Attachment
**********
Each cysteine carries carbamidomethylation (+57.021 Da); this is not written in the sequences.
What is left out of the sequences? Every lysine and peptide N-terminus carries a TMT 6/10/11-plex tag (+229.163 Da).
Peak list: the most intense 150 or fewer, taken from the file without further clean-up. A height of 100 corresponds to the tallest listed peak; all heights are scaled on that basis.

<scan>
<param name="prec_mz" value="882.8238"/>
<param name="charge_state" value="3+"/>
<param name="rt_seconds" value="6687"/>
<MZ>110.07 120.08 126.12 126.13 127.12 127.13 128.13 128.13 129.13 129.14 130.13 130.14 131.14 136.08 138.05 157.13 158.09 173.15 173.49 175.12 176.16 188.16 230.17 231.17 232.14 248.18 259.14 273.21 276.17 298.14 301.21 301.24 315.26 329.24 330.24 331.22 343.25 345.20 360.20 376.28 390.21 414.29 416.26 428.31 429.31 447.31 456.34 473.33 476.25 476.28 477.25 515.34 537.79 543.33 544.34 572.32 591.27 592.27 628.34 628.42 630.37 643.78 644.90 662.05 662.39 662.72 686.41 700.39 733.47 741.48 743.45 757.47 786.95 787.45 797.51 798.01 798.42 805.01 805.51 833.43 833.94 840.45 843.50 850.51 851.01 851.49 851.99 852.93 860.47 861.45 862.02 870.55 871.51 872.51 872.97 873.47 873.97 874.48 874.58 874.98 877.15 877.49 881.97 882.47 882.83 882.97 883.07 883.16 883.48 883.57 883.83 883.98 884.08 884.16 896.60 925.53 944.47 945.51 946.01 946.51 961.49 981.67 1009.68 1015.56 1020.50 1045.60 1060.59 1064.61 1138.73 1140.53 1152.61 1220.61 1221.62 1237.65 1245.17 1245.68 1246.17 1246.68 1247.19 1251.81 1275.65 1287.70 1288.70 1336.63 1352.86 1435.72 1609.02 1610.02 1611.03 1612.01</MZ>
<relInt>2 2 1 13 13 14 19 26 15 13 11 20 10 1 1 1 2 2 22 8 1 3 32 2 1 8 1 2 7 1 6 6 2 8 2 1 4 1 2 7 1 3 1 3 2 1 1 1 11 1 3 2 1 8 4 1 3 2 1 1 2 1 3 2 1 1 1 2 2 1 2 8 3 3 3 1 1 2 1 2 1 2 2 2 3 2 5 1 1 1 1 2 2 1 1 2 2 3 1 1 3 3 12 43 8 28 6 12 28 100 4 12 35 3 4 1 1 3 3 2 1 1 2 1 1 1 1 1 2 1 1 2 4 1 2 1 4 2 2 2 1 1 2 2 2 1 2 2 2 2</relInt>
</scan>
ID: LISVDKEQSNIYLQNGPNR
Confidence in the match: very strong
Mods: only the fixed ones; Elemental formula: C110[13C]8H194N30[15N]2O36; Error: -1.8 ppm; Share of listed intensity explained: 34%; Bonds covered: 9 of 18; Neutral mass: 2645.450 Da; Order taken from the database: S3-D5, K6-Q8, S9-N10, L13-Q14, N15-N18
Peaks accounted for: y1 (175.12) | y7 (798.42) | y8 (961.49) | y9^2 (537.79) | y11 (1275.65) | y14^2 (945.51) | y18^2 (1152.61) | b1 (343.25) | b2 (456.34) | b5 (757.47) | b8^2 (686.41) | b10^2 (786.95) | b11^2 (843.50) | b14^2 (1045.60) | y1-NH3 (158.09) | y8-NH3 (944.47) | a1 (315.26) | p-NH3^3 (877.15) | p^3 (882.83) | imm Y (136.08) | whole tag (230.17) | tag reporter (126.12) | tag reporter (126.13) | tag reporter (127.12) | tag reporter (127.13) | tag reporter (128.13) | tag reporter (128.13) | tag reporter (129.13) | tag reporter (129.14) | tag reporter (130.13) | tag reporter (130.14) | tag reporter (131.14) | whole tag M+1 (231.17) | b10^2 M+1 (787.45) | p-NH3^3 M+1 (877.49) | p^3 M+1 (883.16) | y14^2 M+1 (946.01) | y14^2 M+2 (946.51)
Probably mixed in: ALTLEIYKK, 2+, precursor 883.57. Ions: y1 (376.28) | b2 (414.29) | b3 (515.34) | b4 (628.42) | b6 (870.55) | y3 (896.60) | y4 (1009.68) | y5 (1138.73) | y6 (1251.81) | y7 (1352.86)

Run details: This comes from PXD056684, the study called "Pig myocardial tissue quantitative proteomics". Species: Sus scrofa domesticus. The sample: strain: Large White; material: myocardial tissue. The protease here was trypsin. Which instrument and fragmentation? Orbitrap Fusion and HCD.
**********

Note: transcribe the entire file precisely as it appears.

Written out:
Each cysteine carries carbamidomethylation (+57.021 Da); this is not written in the sequences.
What is left out of the sequences? Every lysine and peptide N-terminus carries a TMT 6/10/11-plex tag (+229.163 Da).
Peak list: the most intense 150 or fewer, taken from the file without further clean-up. A height of 100 corresponds to the tallest listed peak; all heights are scaled on that basis.

<scan>
<param name="prec_mz" value="882.8238"/>
<param name="charge_state" value="3+"/>
<param name="rt_seconds" value="6687"/>
<MZ>110.07 120.08 126.12 126.13 127.12 127.13 128.13 128.13 129.13 129.14 130.13 130.14 131.14 136.08 138.05 157.13 158.09 173.15 173.49 175.12 176.16 188.16 230.17 231.17 232.14 248.18 259.14 273.21 276.17 298.14 301.21 301.24 315.26 329.24 330.24 331.22 343.25 345.20 360.20 376.28 390.21 414.29 416.26 428.31 429.31 447.31 456.34 473.33 476.25 476.28 477.25 515.34 537.79 543.33 544.34 572.32 591.27 592.27 628.34 628.42 630.37 643.78 644.90 662.05 662.39 662.72 686.41 700.39 733.47 741.48 743.45 757.47 786.95 787.45 797.51 798.01 798.42 805.01 805.51 833.43 833.94 840.45 843.50 850.51 851.01 851.49 851.99 852.93 860.47 861.45 862.02 870.55 871.51 872.51 872.97 873.47 873.97 874.48 874.58 874.98 877.15 877.49 881.97 882.47 882.83 882.97 883.07 883.16 883.48 883.57 883.83 883.98 884.08 884.16 896.60 925.53 944.47 945.51 946.01 946.51 961.49 981.67 1009.68 1015.56 1020.50 1045.60 1060.59 1064.61 1138.73 1140.53 1152.61 1220.61 1221.62 1237.65 1245.17 1245.68 1246.17 1246.68 1247.19 1251.81 1275.65 1287.70 1288.70 1336.63 1352.86 1435.72 1609.02 1610.02 1611.03 1612.01</MZ>
<relInt>2 2 1 13 13 14 19 26 15 13 11 20 10 1 1 1 2 2 22 8 1 3 32 2 1 8 1 2 7 1 6 6 2 8 2 1 4 1 2 7 1 3 1 3 2 1 1 1 11 1 3 2 1 8 4 1 3 2 1 1 2 1 3 2 1 1 1 2 2 1 2 8 3 3 3 1 1 2 1 2 1 2 2 2 3 2 5 1 1 1 1 2 2 1 1 2 2 3 1 1 3 3 12 43 8 28 6 12 28 100 4 12 35 3 4 1 1 3 3 2 1 1 2 1 1 1 1 1 2 1 1 2 4 1 2 1 4 2 2 2 1 1 2 2 2 1 2 2 2 2</relInt>
</scan>
ID: LISVDKEQSNIYLQNGPNR
Confidence in the match: very strong
Mods: only the fixed ones; Elemental formula: C110[13C]8H194N30[15N]2O36; Error: -1.8 ppm; Share of listed intensity explained: 34%; Bonds covered: 9 of 18; Neutral mass: 2645.450 Da; Order taken from the database: S3-D5, K6-Q8, S9-N10, L13-Q14, N15-N18
Peaks accounted for: y1 (175.12) | y7 (798.42) | y8 (961.49) | y9^2 (537.79) | y11 (1275.65) | y14^2 (945.51) | y18^2 (1152.61) | b1 (343.25) | b2 (456.34) | b5 (757.47) | b8^2 (686.41) | b10^2 (786.95) | b11^2 (843.50) | b14^2 (1045.60) | y1-NH3 (158.09) | y8-NH3 (944.47) | a1 (315.26) | p-NH3^3 (877.15) | p^3 (882.83) | imm Y (136.08) | whole tag (230.17) | tag reporter (126.12) | tag reporter (126.13) | tag reporter (127.12) | tag reporter (127.13) | tag reporter (128.13) | tag reporter (128.13) | tag reporter (129.13) | tag reporter (129.14) | tag reporter (130.13) | tag reporter (130.14) | tag reporter (131.14) | whole tag M+1 (231.17) | b10^2 M+1 (787.45) | p-NH3^3 M+1 (877.49) | p^3 M+1 (883.16) | y14^2 M+1 (946.01) | y14^2 M+2 (946.51)
Probably mixed in: ALTLEIYKK, 2+, precursor 883.57. Ions: y1 (376.28) | b2 (414.29) | b3 (515.34) | b4 (628.42) | b6 (870.55) | y3 (896.60) | y4 (1009.68) | y5 (1138.73) | y6 (1251.81) | y7 (1352.86)

Run details: This comes from PXD056684, the study called "Pig myocardial tissue quantitative proteomics". Species: Sus scrofa domesticus. The sample: strain: Large White; material: myocardial tissue. The protease here was trypsin. Which instrument and fragmentation? Orbitrap Fusion and HCD.